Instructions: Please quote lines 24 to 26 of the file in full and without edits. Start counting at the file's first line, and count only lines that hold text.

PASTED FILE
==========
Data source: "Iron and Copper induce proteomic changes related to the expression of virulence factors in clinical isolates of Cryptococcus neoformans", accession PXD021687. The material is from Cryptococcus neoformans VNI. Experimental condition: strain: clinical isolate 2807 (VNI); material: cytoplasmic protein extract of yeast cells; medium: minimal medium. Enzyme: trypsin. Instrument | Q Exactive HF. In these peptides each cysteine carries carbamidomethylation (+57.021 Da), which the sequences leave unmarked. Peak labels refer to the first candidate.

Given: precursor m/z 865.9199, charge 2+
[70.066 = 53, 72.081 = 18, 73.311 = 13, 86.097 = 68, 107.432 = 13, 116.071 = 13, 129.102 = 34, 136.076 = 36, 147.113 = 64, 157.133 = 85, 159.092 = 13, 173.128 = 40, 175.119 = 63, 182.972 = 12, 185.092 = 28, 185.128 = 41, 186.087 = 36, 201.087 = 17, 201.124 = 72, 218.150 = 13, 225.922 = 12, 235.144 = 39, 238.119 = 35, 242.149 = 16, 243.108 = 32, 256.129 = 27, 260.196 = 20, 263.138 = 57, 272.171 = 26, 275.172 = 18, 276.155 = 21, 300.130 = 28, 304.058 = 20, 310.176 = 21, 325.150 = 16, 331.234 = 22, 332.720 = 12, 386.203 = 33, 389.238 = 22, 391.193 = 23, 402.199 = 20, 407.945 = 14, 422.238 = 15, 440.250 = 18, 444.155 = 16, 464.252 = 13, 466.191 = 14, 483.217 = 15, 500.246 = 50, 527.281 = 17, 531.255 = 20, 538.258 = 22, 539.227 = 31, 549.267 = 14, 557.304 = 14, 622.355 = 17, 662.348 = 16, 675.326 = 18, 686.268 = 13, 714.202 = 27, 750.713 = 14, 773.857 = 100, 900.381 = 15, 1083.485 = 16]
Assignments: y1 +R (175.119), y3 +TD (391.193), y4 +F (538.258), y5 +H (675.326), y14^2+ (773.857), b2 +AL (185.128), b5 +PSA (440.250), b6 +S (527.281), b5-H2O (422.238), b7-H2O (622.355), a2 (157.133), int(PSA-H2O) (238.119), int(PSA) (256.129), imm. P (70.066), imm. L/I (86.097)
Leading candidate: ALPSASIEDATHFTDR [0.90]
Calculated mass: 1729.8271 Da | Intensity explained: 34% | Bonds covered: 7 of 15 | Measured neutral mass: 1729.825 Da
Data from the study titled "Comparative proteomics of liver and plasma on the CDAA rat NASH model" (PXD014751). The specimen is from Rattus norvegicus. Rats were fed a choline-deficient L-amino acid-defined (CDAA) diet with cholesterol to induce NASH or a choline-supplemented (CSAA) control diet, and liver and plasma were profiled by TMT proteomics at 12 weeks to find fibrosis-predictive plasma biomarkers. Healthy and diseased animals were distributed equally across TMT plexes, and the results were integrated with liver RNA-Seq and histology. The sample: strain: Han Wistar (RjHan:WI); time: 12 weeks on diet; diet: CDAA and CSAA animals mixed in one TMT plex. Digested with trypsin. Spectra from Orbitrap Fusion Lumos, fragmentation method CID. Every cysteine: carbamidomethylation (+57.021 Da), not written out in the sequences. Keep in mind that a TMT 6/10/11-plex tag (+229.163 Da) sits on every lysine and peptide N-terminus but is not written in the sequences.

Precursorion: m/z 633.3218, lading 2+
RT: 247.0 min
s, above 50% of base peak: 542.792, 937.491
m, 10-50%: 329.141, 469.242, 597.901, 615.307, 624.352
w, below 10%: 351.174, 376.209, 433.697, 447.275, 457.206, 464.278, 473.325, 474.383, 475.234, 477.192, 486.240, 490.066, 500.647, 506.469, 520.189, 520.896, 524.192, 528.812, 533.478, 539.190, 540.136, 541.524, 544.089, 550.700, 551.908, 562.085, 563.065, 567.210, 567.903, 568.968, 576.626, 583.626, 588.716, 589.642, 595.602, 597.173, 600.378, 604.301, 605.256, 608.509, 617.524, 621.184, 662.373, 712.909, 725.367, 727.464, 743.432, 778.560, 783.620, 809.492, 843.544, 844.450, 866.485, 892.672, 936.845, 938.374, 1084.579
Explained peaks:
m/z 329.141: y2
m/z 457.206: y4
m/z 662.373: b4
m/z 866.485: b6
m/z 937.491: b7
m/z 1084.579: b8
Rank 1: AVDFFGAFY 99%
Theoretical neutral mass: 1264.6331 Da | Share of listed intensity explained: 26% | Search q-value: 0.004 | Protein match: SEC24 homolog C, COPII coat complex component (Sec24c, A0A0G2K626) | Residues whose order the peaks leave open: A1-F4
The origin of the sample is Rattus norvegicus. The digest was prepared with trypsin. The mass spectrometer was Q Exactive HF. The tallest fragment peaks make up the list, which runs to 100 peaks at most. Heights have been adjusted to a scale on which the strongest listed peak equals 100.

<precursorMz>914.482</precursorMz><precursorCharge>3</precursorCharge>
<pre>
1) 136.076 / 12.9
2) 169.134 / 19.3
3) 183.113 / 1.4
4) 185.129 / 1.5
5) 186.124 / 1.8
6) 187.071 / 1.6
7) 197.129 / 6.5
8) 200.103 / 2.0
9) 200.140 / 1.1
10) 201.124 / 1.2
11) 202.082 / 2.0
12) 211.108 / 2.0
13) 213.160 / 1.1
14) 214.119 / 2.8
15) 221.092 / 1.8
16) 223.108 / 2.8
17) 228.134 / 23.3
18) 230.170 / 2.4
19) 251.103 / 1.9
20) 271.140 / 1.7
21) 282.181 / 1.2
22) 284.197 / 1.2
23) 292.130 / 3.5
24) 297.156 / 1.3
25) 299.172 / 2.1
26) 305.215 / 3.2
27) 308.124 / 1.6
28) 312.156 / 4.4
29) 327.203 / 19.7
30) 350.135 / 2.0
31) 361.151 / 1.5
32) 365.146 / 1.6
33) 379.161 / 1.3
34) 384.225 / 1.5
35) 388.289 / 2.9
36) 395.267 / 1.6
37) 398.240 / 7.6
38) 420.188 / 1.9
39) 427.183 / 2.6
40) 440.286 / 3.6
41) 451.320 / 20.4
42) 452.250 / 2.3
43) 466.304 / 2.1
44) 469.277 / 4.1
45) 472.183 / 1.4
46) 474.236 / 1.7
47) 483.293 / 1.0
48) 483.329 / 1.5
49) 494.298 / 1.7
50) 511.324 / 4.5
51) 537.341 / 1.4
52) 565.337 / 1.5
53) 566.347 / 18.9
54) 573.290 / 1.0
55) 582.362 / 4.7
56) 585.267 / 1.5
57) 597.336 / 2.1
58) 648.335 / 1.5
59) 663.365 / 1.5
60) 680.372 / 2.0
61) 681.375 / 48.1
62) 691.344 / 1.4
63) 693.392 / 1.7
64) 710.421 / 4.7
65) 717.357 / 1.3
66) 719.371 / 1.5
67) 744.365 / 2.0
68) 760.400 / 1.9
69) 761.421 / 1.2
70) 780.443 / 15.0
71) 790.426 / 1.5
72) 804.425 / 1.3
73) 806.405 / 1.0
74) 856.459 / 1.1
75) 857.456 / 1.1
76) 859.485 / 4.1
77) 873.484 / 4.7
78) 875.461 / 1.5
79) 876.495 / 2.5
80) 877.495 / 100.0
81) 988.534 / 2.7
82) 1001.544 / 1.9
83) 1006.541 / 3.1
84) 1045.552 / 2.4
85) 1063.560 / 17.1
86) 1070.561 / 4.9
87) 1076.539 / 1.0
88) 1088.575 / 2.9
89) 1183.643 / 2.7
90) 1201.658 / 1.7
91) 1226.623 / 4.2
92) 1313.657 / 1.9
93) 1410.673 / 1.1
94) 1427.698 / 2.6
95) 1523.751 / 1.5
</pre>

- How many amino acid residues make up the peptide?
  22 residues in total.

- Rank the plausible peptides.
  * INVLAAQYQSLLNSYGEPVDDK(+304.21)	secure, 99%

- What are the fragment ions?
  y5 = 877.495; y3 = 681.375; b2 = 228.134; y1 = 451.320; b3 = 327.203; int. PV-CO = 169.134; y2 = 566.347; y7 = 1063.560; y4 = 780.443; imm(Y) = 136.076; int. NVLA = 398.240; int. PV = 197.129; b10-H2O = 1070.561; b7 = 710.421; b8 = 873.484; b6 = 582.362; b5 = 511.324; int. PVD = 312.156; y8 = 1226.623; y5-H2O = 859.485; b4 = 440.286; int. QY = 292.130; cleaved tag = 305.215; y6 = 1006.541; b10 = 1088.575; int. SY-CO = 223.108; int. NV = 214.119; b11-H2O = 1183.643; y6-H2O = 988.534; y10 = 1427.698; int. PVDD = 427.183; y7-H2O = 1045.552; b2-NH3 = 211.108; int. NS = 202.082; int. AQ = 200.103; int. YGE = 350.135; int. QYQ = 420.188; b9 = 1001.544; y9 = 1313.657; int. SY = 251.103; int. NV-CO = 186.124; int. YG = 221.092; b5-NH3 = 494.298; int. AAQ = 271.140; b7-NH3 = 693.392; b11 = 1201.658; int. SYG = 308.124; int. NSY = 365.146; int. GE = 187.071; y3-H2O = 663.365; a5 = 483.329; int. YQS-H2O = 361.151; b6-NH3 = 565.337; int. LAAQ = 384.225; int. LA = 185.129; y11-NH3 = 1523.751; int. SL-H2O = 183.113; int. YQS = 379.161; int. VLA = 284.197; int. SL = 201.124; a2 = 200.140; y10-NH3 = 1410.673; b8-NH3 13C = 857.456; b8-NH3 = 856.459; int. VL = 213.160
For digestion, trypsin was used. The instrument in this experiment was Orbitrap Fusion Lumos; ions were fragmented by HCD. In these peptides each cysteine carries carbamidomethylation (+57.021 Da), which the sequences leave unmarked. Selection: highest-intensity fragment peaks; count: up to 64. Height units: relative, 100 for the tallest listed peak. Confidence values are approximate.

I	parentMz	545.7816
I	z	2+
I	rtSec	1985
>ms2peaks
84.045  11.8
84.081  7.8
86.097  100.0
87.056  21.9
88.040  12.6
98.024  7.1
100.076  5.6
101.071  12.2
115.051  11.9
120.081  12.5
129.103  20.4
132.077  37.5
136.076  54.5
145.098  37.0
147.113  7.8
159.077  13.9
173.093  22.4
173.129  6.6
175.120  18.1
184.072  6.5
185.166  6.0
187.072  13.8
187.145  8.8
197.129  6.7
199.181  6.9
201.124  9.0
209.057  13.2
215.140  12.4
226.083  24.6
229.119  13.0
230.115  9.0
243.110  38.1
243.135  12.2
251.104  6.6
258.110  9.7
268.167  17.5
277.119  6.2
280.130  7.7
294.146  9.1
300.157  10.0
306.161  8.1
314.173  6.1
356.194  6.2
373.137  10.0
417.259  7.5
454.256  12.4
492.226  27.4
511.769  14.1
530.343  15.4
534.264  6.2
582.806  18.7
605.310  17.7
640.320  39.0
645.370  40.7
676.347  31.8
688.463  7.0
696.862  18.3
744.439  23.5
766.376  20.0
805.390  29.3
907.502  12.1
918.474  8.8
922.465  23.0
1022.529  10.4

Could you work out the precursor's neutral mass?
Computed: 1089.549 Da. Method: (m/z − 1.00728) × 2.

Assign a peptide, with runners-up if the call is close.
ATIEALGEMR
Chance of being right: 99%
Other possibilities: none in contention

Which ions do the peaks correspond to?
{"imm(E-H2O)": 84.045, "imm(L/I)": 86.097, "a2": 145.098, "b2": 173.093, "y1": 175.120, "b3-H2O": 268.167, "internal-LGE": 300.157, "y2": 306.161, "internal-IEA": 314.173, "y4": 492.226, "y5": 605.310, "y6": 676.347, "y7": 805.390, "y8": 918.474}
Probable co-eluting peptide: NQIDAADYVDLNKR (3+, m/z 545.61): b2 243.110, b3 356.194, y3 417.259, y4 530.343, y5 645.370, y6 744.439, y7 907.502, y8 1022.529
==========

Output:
<pre>
1) 136.076 / 12.9
2) 169.134 / 19.3